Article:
The following article is based on Jeff Herrold's presentation at the 2018 National Strip-Tillage Conference. To watch other presentations from the event, click here.

Like all farmers, Jeff Herrold wants high yields. But, he wants to work with nature to achieve them. 

Raising strip-tilled corn since 2012 and no-tilled soybeans with his brother, Paul, on their 2,300-acre Wanatah, Ind., farm, Herrold has attacked one obstacle after another striving for 300-bushel corn. In recent years though, he’s begun to refocus on farming profitably first.  

Introducing cover crops, leveraging collected field data and managing inputs have all helped fine-tune his strip-till system. Attempting to be strategic in when, how and under what conditions fertilizer is applied has also helped him maximize efficiency. 

In 2017, Herrold drilled down on specific data pulled from a 70-acre sample field on his farm. He strip-tilled in spring with a 12-row Kuhn Krause Gladiator and applied a straight rate of fertilizer. 

It was followed by a 16-row John Deere 1770 planting corn at populations ranging from 35,000-38,000, depending on soil type. The field was irrigated and contained organic matter rates from 1.8-3.3% — a typical range on Herrold’s farm. 

DEEP ROOTS. Jeff Herrold understands the cycling of nutrients where fungi breaks down residue, earthworms take it into the ground and the root exudes back, releasing carbon to feed the microbes. A healthy corn plant is capable of exuding 40% of its carbon.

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The field had been strip-tilled continuous corn and cover-cropped with cereal rye for 2 out of the last 4 years. The field’s average yield ended up being about 275-bushels per acre, with some exceptionally productive patches reaching past 300. 

Though there were some low spots, consistency in the field was strong. Reverse-engineering what went well, Herrold shares 5 tips and lessons learned from his experimentation for maximizing yield and profitability.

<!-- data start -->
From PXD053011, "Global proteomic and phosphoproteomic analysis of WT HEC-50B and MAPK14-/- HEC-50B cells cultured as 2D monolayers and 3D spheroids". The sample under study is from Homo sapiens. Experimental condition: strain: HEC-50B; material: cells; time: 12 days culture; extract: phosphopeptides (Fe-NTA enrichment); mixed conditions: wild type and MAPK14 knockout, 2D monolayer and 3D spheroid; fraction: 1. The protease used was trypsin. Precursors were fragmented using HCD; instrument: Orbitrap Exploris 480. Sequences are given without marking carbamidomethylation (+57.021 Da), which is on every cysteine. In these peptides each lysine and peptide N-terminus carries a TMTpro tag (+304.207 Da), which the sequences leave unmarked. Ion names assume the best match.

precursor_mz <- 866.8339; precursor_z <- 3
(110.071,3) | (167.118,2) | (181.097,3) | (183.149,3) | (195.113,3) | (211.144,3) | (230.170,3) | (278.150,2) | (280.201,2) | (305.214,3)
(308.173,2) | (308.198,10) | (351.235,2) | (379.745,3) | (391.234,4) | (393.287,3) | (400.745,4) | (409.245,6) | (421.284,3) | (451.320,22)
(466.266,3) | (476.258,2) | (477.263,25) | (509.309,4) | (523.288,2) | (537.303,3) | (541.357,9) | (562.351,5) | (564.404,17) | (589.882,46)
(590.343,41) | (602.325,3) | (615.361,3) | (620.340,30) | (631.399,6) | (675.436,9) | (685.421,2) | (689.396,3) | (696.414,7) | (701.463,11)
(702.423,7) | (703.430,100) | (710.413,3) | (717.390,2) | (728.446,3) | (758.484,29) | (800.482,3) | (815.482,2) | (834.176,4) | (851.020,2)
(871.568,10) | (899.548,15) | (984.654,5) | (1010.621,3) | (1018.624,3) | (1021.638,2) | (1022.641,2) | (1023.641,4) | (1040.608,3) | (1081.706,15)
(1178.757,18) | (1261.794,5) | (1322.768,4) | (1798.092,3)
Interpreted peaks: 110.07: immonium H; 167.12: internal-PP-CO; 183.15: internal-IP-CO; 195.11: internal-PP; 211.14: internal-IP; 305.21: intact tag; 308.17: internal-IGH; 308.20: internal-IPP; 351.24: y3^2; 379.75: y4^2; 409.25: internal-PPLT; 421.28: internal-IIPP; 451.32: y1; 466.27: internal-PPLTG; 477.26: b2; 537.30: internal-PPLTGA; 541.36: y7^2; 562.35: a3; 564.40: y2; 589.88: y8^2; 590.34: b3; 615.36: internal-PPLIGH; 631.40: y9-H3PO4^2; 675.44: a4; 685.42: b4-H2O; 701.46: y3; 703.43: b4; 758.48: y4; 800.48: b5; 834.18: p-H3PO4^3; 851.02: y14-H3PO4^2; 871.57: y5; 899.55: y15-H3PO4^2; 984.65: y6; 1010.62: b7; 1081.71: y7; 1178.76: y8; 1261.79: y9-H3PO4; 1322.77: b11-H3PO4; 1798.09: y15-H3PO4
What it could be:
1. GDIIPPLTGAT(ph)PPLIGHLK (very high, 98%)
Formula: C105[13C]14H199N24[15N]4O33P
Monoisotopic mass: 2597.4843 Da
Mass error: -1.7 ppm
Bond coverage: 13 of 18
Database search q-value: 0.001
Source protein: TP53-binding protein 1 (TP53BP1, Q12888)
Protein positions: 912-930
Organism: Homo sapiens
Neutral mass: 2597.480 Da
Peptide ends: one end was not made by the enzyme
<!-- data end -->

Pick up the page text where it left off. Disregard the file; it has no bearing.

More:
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1. Spoon-Feed Fertility

Strip-tilling the 70-acre plot in the spring, Herrold applied a total program of 253 units of nitrogen (N), 73 units of phosphorus (P), 83 units of potassium (K) and 56 units of sulfur.  

“It excited me because we didn’t throw a bunch of nitrogen out there and it was corn-on-corn,” Herrold says. 

In recent years, Herrold has become a firm believer in spacing fertilizer applications out in order to maximize their plant uptake, while also marginally dialing back rates. Data pulled from his field indicates his cation-exchange capacity (CEC) values — measuring the retention of soil particles — are low, making split applications particularly important.

“When we’re timing our nitrogen, we’re applying at pre-plant, planting, sidedress and during irrigation,” says Herrold. “We do it four different times because our soils can’t handle a lot at one time. This way, we’re also better stewards of what we have because it reduces leaching and prevents murking up our groundwater.” 

During irrigation, Herrold will fertigate 50 units per acre of K through the center pivot. “I see potassium as a really important thing as it is the money-mineral and our plant is a luxury up-taker of potassium,” he says.

2. Target the Row

In addition to timing applications, placement is equally important. Banding about 50 pounds per acre of potash during the initial spring strip-till pass has gradually led to a reduction in the total fertilizer applications during the year, Herrold says.

ROW COVER. Indiana farmer Jeff Herrold took the row cleaners off his 12-row Kuhn Krause Gladiator strip-till rig in an attempt to protect soils from “crusting over.” When he comes back with his 16-row John Deere 1770 planter, its row cleaners push away the remaining residue.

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“When we started putting fertilizer in the row, we were excited because we thought our corn yields were going to jump like crazy, but we didn’t really see the jump,” he adds. “But, we’ve started using less fertilizer without seeing a reduction in yield. We started off with a 15% reduction — and we’re not doing anymore fertilizer spreading at all. We’ve recently brought it even down more to about 35% less with similar results.”

3. Balance Bacteria, Bugs & Fungi

It wasn’t long ago that Herrold’s understanding of soil biology was fairly basic, he admits. However, an appreciation of the soil food web — the community of organisms living all or part of their lives in the soil — has opened doors to increased productivity and cost cutting. 

“I used to think you planted corn, put some starter on, a little nitrogen down, water it and then let the sun shine to get a corn plant,” he says. “But understanding how the system is connected in this soil food web is helpful. The plant is taking in sunlight and exuding carbon. It’s feeding the organic matter and fungi. Then the nematodes go after your roots but the fungi goes after nematodes and traps them. There are also beneficial nematodes going after the other ones. Then there is protozoa keeping bacteria in check. Everything is connected.” 

Herrold argues that farmers have “outsourced” the job of maintaining healthy soils, that nature instinctively wants to accomplish on its own, to chemical solutions. To reemploy nature in this capacity, Herrold says an ideal strip-till system will till as little as possible, grow a variety of plants, keep living plants in the soil for as long as possible and keep the soil surface covered with residue.